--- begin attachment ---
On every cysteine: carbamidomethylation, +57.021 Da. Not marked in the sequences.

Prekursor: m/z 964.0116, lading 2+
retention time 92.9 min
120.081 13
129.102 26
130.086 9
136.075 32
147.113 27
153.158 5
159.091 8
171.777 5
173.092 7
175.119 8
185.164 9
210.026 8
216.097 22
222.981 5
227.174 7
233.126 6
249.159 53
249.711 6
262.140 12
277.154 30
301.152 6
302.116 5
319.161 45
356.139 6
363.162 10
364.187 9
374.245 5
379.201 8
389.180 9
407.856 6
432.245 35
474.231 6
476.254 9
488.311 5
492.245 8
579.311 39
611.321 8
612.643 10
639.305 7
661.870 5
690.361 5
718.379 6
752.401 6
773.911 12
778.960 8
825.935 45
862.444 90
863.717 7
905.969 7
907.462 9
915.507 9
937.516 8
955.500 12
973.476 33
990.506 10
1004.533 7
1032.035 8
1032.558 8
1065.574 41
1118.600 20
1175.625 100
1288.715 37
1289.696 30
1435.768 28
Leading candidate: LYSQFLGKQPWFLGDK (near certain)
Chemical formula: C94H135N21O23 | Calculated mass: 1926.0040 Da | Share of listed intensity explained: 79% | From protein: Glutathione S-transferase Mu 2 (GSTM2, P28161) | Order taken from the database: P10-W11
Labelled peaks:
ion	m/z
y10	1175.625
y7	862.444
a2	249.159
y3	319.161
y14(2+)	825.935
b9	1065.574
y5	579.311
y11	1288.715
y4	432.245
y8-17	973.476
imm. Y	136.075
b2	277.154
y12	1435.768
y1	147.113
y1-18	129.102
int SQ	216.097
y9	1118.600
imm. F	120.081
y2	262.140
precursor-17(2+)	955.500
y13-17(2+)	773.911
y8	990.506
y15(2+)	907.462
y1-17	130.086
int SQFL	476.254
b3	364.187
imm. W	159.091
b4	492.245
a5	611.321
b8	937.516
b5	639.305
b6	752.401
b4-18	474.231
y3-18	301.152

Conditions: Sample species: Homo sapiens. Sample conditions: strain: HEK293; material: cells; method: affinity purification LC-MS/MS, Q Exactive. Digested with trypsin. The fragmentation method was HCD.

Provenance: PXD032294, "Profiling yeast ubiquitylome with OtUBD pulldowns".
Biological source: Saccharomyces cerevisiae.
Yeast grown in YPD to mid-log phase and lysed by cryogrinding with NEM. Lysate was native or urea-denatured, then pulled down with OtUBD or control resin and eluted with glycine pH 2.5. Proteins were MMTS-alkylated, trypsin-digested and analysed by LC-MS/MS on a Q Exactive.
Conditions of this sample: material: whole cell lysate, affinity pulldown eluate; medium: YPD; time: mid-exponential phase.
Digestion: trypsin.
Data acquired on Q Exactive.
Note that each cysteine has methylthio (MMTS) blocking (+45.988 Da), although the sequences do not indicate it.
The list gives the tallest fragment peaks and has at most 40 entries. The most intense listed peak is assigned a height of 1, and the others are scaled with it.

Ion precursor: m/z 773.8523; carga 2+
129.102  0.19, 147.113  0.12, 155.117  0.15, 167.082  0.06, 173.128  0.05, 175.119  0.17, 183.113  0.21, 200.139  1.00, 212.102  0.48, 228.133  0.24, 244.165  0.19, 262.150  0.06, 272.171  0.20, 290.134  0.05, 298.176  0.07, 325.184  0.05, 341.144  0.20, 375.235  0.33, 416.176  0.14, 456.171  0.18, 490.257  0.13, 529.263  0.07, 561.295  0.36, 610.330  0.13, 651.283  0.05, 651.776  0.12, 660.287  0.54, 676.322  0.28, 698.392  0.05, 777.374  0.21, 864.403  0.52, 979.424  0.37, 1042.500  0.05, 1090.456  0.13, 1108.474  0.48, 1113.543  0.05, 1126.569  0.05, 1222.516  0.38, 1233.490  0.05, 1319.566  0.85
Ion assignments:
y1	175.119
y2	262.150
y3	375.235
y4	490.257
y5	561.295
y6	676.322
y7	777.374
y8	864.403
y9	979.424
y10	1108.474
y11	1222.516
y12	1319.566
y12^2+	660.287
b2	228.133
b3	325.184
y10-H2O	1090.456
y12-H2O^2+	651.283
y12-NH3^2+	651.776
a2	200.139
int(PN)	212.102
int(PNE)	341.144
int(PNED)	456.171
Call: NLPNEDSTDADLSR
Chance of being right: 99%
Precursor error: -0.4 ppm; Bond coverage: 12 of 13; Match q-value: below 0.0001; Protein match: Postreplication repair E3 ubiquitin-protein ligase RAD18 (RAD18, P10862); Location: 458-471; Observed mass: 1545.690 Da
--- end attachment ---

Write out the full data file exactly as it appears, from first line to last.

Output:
On every cysteine: carbamidomethylation, +57.021 Da. Not marked in the sequences.

Prekursor: m/z 964.0116, lading 2+
retention time 92.9 min
120.081 13
129.102 26
130.086 9
136.075 32
147.113 27
153.158 5
159.091 8
171.777 5
173.092 7
175.119 8
185.164 9
210.026 8
216.097 22
222.981 5
227.174 7
233.126 6
249.159 53
249.711 6
262.140 12
277.154 30
301.152 6
302.116 5
319.161 45
356.139 6
363.162 10
364.187 9
374.245 5
379.201 8
389.180 9
407.856 6
432.245 35
474.231 6
476.254 9
488.311 5
492.245 8
579.311 39
611.321 8
612.643 10
639.305 7
661.870 5
690.361 5
718.379 6
752.401 6
773.911 12
778.960 8
825.935 45
862.444 90
863.717 7
905.969 7
907.462 9
915.507 9
937.516 8
955.500 12
973.476 33
990.506 10
1004.533 7
1032.035 8
1032.558 8
1065.574 41
1118.600 20
1175.625 100
1288.715 37
1289.696 30
1435.768 28
Leading candidate: LYSQFLGKQPWFLGDK (near certain)
Chemical formula: C94H135N21O23 | Calculated mass: 1926.0040 Da | Share of listed intensity explained: 79% | From protein: Glutathione S-transferase Mu 2 (GSTM2, P28161) | Order taken from the database: P10-W11
Labelled peaks:
ion	m/z
y10	1175.625
y7	862.444
a2	249.159
y3	319.161
y14(2+)	825.935
b9	1065.574
y5	579.311
y11	1288.715
y4	432.245
y8-17	973.476
imm. Y	136.075
b2	277.154
y12	1435.768
y1	147.113
y1-18	129.102
int SQ	216.097
y9	1118.600
imm. F	120.081
y2	262.140
precursor-17(2+)	955.500
y13-17(2+)	773.911
y8	990.506
y15(2+)	907.462
y1-17	130.086
int SQFL	476.254
b3	364.187
imm. W	159.091
b4	492.245
a5	611.321
b8	937.516
b5	639.305
b6	752.401
b4-18	474.231
y3-18	301.152

Conditions: Sample species: Homo sapiens. Sample conditions: strain: HEK293; material: cells; method: affinity purification LC-MS/MS, Q Exactive. Digested with trypsin. The fragmentation method was HCD.

Provenance: PXD032294, "Profiling yeast ubiquitylome with OtUBD pulldowns".
Biological source: Saccharomyces cerevisiae.
Yeast grown in YPD to mid-log phase and lysed by cryogrinding with NEM. Lysate was native or urea-denatured, then pulled down with OtUBD or control resin and eluted with glycine pH 2.5. Proteins were MMTS-alkylated, trypsin-digested and analysed by LC-MS/MS on a Q Exactive.
Conditions of this sample: material: whole cell lysate, affinity pulldown eluate; medium: YPD; time: mid-exponential phase.
Digestion: trypsin.
Data acquired on Q Exactive.
Note that each cysteine has methylthio (MMTS) blocking (+45.988 Da), although the sequences do not indicate it.
The list gives the tallest fragment peaks and has at most 40 entries. The most intense listed peak is assigned a height of 1, and the others are scaled with it.

Ion precursor: m/z 773.8523; carga 2+
129.102  0.19, 147.113  0.12, 155.117  0.15, 167.082  0.06, 173.128  0.05, 175.119  0.17, 183.113  0.21, 200.139  1.00, 212.102  0.48, 228.133  0.24, 244.165  0.19, 262.150  0.06, 272.171  0.20, 290.134  0.05, 298.176  0.07, 325.184  0.05, 341.144  0.20, 375.235  0.33, 416.176  0.14, 456.171  0.18, 490.257  0.13, 529.263  0.07, 561.295  0.36, 610.330  0.13, 651.283  0.05, 651.776  0.12, 660.287  0.54, 676.322  0.28, 698.392  0.05, 777.374  0.21, 864.403  0.52, 979.424  0.37, 1042.500  0.05, 1090.456  0.13, 1108.474  0.48, 1113.543  0.05, 1126.569  0.05, 1222.516  0.38, 1233.490  0.05, 1319.566  0.85
Ion assignments:
y1	175.119
y2	262.150
y3	375.235
y4	490.257
y5	561.295
y6	676.322
y7	777.374
y8	864.403
y9	979.424
y10	1108.474
y11	1222.516
y12	1319.566
y12^2+	660.287
b2	228.133
b3	325.184
y10-H2O	1090.456
y12-H2O^2+	651.283
y12-NH3^2+	651.776
a2	200.139
int(PN)	212.102
int(PNE)	341.144
int(PNED)	456.171
Call: NLPNEDSTDADLSR
Chance of being right: 99%
Precursor error: -0.4 ppm; Bond coverage: 12 of 13; Match q-value: below 0.0001; Protein match: Postreplication repair E3 ubiquitin-protein ligase RAD18 (RAD18, P10862); Location: 458-471; Observed mass: 1545.690 Da